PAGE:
Bart Given, Managing Director
Bias alert! (I love Track and Field. Competed for years. And I am proud of TORQUE’s relationship with Athletics Canada, as well as several other National Sport Federations in Canada)
The “Flag Shot”.
Maybe you’ve heard my colleagues or I speak to it, but if you haven’t here it is:
(BTW, when googling the term “the flag shot” the top results showcase something quite different – but for some maybe just as interesting…)
Andre De Grasse – at Pan Ams, Worlds and the Olympic Games. Same pose following podium finishes. He’s not the first athlete to pose like this, and hopefully he, and other Canadians will replicate several more times for the remainder of Rio and at any other international event for the foreseeable future.
It’s a beautiful thing. With the world watching (estimated 2 billion watched the 2012 London Olympic Games 100M final), Andre De Grasse celebrates the most significant result of his meteoric rise to the upper echelon of the sprint world – a Bronze Medal at the Olympic Games – by draping himself in the maple leaf and then looking for his mom. He’s grateful to his mom and his country.
Canadians all smile even more broadly.
And so does Nike.
Despite Andre De Grasse’s endorsement deal with Puma, which commits him to wear their shoes and appear in a commercial with Usain Bolt – the only consistent apparel manufacturer’s logo in all of his shots is Nike. De Grasse can wear full Puma gear in nearly every race he competes in, except for the three most important events of his career to date – the Pan Am Games, the World Championships and the Olympics.
In those events, he must wear Nike clothing. He can still wear Puma shoes to get to the podium and set PBs – but the logo on his chest will be the swoosh.
And the same goes for all Canadian Track & Field athletes including Brianne Theisen-Eaton, herself a recent bronze medalist in Rio. She is also a proud member of the Flag Shot Club at several other key meets around the globe.
The reason for this: Nike and Athletics Canada are long-term partners. Without getting into too many details, Nike invests in Athletics Canada with training and competition apparel for their athletes as well as cash (and other services), for the right to associate with the national governing body’s brand (and team of athletes). In return Nike receives traditional and non-traditional sponsorship benefits including their logo on all performance wear the National Team sports in competition.
(Aside – There is great benefit still for Puma in sponsoring De Grasse and other athletes, as there are plenty of product and storylines to be developed around his profile.
It may not sound complex, and it doesn’t have to be, but the apparel deal of a National Sport Federation (NSF) can be incredibly fruitful. Largely because of the following:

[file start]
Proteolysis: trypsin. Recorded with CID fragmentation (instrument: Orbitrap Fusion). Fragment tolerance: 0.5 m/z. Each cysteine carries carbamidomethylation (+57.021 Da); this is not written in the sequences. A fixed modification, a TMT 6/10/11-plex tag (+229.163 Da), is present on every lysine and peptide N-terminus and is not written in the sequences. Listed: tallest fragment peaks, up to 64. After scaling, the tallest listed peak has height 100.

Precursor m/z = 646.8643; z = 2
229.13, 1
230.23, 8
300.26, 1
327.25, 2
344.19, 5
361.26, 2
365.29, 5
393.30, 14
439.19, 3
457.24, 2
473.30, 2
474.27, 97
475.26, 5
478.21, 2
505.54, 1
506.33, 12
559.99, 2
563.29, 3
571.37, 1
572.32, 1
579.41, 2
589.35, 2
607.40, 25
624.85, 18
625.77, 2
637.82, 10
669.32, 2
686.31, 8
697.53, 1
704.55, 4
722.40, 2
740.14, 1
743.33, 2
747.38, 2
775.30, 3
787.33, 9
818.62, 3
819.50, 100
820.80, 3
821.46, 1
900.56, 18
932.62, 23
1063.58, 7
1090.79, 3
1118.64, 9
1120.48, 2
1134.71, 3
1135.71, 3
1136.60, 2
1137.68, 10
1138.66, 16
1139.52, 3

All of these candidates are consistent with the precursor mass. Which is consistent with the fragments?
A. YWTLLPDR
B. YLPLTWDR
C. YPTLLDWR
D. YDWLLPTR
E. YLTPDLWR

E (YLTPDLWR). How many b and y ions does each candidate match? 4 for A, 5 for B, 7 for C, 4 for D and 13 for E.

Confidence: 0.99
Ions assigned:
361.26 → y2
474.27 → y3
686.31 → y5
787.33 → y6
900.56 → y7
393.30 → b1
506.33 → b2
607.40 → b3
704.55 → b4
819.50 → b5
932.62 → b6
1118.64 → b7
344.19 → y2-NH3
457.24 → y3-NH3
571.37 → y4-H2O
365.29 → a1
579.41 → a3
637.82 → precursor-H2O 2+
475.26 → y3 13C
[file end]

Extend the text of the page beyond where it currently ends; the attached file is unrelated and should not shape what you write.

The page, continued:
The Olympic Games’ sponsor guidelines are the most rigid in all of sport. There are very few IOC sponsor logos visible within the field of play. You may have noticed, that despite being Global Partners, there are no Visa billboards or McDonalds’ field level signage.
The only logos you see are on the athletes themselves. Athletes are allowed to choose their preferred performance gear, whether it’s footwear, eyewear or equipment (i.e. hockey stick or table tennis paddle).
But in almost all cases, the NSF of each nation provides the competition uniform. These relationships between NSF and performance partners can be massively fruitful for both sides. I won’t go too deep into all the potential benefits for a brand, but here is a little taste for sponsorship folks of various ilk.
Direct business opportunity.
If that doesn’t crystalize the reasoning behind this argument for you, let’s look at a quick case study.
One Canadian family man, let’s call him Bart. He’s a proud Canadian and loves track and field.
He cheers for Brianne Theison-Eaton. He follows her preparation for the Games, and sees her in the Visa spots, wearing Team Canada Nike apparel. He likes the unique and fun story about her and her American husband (who happens to be a decathlete for Team USA).
Brianne wins Bronze, due to a valiant effort on the second day of the Heptathlon. Brianne’s husband, Ashton is belittled on social media for wearing an official Team Canada hat while cheering for his wife during competition.
Bart sees this story on twitter, thinks it’s great and also likes the look of the hat and decides to buy one. Partly to make a statement, partly because he wants a new hat.
Bart goes online to Athletics Canada’s website, ends up buying a total of three hats (he is a family of three) and a pair of Team Canada Nikes for his wife.
Bart’s order is confirmed. He receives an email from Athletics Canada thanking him for his purchase and is greeted with the following image.
Damn those Flag Shots are everywhere. And I love them. So should performance partners.